4 Factors About The Housing Market Expected To Change In 2018

The housing market has been making a comeback since the big mortgage crisis that began in 2007, although things aren’t stable yet.

The average worker’s income isn’t rising to match the skyrocketing home prices, but experts say this is going to change as well. There are many growing companies willing to pay qualified workers a higher salary. However, for those who don’t have those skills or work in those particular industries, not much is going to change. This potentially puts homeownership out of reach for many.

According to experts, there are more changes in store for 2018. Here are four of those changes:

1. Rising mortgage rates

Although mortgage rates lowered through 2017, top economists from the Mortgage Bankers Association predict rates will rise even beyond 5% in the next few years through 2020. With housing prices on the rise, that’s going to make it difficult for first-time buyers.

Lynn Fisher, vice president of research and economics, says that house prices can’t continue to rise at the current rate forever. Price stabilization is expected in the near future.

Despite the potential for home price stabilization, the rising prices and rising mortgage rates are a bit of a concern in areas where homeowners are struggling. When borrowers fall behind, banks may not be willing to wait to begin the foreclosure process.

2. Fewer foreclosures

In 2009, there were 3,457,643 foreclosure filings, with 2,920,000 completed foreclosures. As of 2016, that number is way down at 956,864 filings with less than 50% of those filings being completed foreclosures.

In March 2017 alone, a total of 36,370 properties in the US began foreclosure, although that number is down 24% from the previous year.

Although foreclosures across the US are declining, according to USAToday.com, there are ten states with exceptionally high foreclosure rates compared to the rest. These states are:

  • North Carolina: 1 in every 1,332 houses
  • Florida: 1 in every 1,245 houses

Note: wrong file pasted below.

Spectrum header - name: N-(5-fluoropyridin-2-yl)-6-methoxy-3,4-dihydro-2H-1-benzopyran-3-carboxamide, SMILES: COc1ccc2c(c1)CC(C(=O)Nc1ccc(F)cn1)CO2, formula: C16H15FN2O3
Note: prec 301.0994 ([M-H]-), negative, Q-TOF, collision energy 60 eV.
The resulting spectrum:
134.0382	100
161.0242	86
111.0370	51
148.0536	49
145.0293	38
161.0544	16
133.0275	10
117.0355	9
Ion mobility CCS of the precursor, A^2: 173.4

• Ohio: 1 in every 1,157 houses
  • Connecticut: 1 in every 1,156 houses
  • South Carolina: 1 in every 1,146 houses
  • Illinois: 1 in every 863 houses
  • Delaware: 1 in every 858 houses
  • Nevada: 1 in every 857 houses
  • Maryland: 1 in every 820 houses
  • New Jersey: 1 in every 497 houses

These numbers aren’t surprising given that foreclosure can happen quickly. In New York, for example, a mortgage lender can start the foreclosure process if someone is three months behind in payments, but many wait four to six months.

This lapse in time may create a sense of false security. According to law experts, “once your account is in arrears, even with one payment late or missed, you are likely to hear from your bank or lender.”

3. Lower-priced new homes

Millennials can’t afford to buy newly built homes because the housing shortage has been driving the prices sky high. It’s also driving millennials to move to urban areas and out of the big cities.

Zillow, the online real estate database founded in 2006, predicts a big change coming to 2018: home builders will need to cater to a new, lower-priced market of first time home buyers. Zillow also predicts that rather than sell in the current market, homeowners will remodel their homes instead. Later, when they’re ready to sell, they’ll be able to sell for more.

4. More renters, fewer homeowners

Although Michigan isn’t on the list of states with the highest foreclosure rates, renters now outnumber homeowners in Detroit. This shift has been gradually falling into place since the foreclosure crisis of the last decade when more than 100,000 Detroit residents went through foreclosure.

Although Michigan isn’t experiencing the high foreclosure rates that other states are, the fall of homeownership shows the housing market still isn’t doing so well. Detroit – like many other big cities – is struggling.

“A lot of this is a result of the foreclosure crisis,” says Anika Goss-Foster, executive director of the Detroit Future City Implementation Office. “That really changed the dynamic. Both the number of renters and the number of vacant houses has increased.”

In Detroit, even renters can’t afford some of the basic repairs they need. The gap between income and the cost of living – specifically the housing market – is getting wider. As it appears now, the only people who will be able to handle the higher cost of owning a home are those who have the skills to obtain higher paying jobs.

Melissa Thompson writes about a wide range of topics, revealing interesting things we didn’t know before. She is a freelance USA Today producer, and a Technorati contributor.